July 17, 2011; Source: Toronto Star | The co-founder of Partners in Health, Paul Farmer, has a new book out on his experience in delivering assistance, both through PIH and as the UN’s deputy special envoy to Haiti working with special envoy Bill Clinton. In “Haiti after the Earthquake,” Farmer writes about a subject that has become something of a scandal for the Clinton Foundation.

In his book, Farmer recounts accompanying President Clinton on a visit to temporary shelters that were constructed for displaced Haitians: “The model t-shelter Clinton visited was inhabited by a woman who had nothing good to say about her new home. She launched a stream of invective in Creole even as the disaster-relief folks were describing, in English, the sturdiness of the t-shelters — ‘these are built to withstand high winds and to serve as transitional shelters that can tide people over until more permanent shelters are built; they’re much safer than tents.’ The model inhabitant scowled and complained, ‘Who would want to live in a house like this? The walls could be split open with a kitchen knife.’”

In the aftermath of the quake, the Clinton Foundation’s first contributions to Haiti — “hurricane-proof . . . emergency shelters that can also serve as schools . . . to ensure the safety of vulnerable populations in high-risk areas during the hurricane season” — have been revealed to be shoddy and dangerous for the earthquake victims. An investigation of the foundation’s trailers by The Nation found the following:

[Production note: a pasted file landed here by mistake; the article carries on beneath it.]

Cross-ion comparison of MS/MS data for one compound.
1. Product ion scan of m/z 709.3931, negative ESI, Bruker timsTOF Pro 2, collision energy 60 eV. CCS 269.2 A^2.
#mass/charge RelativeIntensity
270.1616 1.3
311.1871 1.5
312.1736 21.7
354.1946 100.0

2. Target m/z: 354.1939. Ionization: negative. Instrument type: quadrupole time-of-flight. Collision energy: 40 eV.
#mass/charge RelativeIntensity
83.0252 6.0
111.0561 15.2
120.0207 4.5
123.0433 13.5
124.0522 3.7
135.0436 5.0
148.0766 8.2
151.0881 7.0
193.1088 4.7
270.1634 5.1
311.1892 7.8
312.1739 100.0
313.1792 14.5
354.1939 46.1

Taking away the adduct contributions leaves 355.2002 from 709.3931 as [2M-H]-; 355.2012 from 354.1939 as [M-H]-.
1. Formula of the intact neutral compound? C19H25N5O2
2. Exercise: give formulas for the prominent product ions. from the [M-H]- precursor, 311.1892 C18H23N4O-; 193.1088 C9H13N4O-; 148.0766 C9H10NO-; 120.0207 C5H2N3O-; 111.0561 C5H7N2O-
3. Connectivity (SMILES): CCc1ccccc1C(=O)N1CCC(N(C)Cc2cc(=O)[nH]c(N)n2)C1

• The temperatures in the shelters/classrooms reached over 100 degrees, causing kids headaches and other illnesses such as eye irritations (perhaps also due to the mold they came with);
  • The trailers also showed high levels of formaldehyde, a known carcinogen (and also a cause of asthma and other lung diseases);
  • The trailers were manufactured by Clayton Homes, which is being sued here in the U.S. by the Federal Emergency Management Administration (FEMA) for having provided formaldehyde-laced trailers to Hurricane Katrina victims;
  • Clayton Homes is owned by Berkshire Hathaway, the money-making machine of Warren Buffett, who was an early and high-profile member of the Clinton Global Initiative.

In its defense, the Clinton Foundation said it picked Clayton through a limited RFP, the applicants reviewed by a team of experts including the UN’s International Organization for Migration (IOM). However, an IOM spokesperson said that the foundation used a “no bid process.” The Clinton Foundation refused to provide the names of the experts or provide any other information about the bidding process.

Since The Nation’s report, the Clinton Foundation has pledged “to send experts to Haiti . . . and fix any ‘structural deficiencies’ in the trailers” and Farmer said he would investigate on his own.—Rick Cohen